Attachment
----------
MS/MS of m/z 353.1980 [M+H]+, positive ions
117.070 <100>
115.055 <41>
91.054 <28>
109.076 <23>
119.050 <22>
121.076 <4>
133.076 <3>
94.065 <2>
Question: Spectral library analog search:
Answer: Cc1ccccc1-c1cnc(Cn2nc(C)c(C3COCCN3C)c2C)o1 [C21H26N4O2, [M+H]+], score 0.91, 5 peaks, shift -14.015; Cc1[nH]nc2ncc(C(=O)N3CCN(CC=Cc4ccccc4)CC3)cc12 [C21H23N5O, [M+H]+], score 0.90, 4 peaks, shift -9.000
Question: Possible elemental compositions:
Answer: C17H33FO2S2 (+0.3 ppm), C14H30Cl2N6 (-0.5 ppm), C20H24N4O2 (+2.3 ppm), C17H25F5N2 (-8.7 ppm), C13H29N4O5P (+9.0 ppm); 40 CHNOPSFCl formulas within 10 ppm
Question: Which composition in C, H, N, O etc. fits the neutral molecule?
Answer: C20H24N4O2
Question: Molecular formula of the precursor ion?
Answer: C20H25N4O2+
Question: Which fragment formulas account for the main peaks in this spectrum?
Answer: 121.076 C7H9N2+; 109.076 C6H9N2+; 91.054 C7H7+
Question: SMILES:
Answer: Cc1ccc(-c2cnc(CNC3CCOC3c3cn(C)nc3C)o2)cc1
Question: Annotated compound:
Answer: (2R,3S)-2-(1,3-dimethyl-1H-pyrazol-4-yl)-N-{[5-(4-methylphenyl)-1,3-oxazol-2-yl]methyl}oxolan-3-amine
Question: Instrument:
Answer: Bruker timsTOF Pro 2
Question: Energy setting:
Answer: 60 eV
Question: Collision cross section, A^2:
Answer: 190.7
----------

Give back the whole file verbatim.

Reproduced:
MS/MS of m/z 353.1980 [M+H]+, positive ions
117.070 <100>
115.055 <41>
91.054 <28>
109.076 <23>
119.050 <22>
121.076 <4>
133.076 <3>
94.065 <2>
Question: Spectral library analog search:
Answer: Cc1ccccc1-c1cnc(Cn2nc(C)c(C3COCCN3C)c2C)o1 [C21H26N4O2, [M+H]+], score 0.91, 5 peaks, shift -14.015; Cc1[nH]nc2ncc(C(=O)N3CCN(CC=Cc4ccccc4)CC3)cc12 [C21H23N5O, [M+H]+], score 0.90, 4 peaks, shift -9.000
Question: Possible elemental compositions:
Answer: C17H33FO2S2 (+0.3 ppm), C14H30Cl2N6 (-0.5 ppm), C20H24N4O2 (+2.3 ppm), C17H25F5N2 (-8.7 ppm), C13H29N4O5P (+9.0 ppm); 40 CHNOPSFCl formulas within 10 ppm
Question: Which composition in C, H, N, O etc. fits the neutral molecule?
Answer: C20H24N4O2
Question: Molecular formula of the precursor ion?
Answer: C20H25N4O2+
Question: Which fragment formulas account for the main peaks in this spectrum?
Answer: 121.076 C7H9N2+; 109.076 C6H9N2+; 91.054 C7H7+
Question: SMILES:
Answer: Cc1ccc(-c2cnc(CNC3CCOC3c3cn(C)nc3C)o2)cc1
Question: Annotated compound:
Answer: (2R,3S)-2-(1,3-dimethyl-1H-pyrazol-4-yl)-N-{[5-(4-methylphenyl)-1,3-oxazol-2-yl]methyl}oxolan-3-amine
Question: Instrument:
Answer: Bruker timsTOF Pro 2
Question: Energy setting:
Answer: 60 eV
Question: Collision cross section, A^2:
Answer: 190.7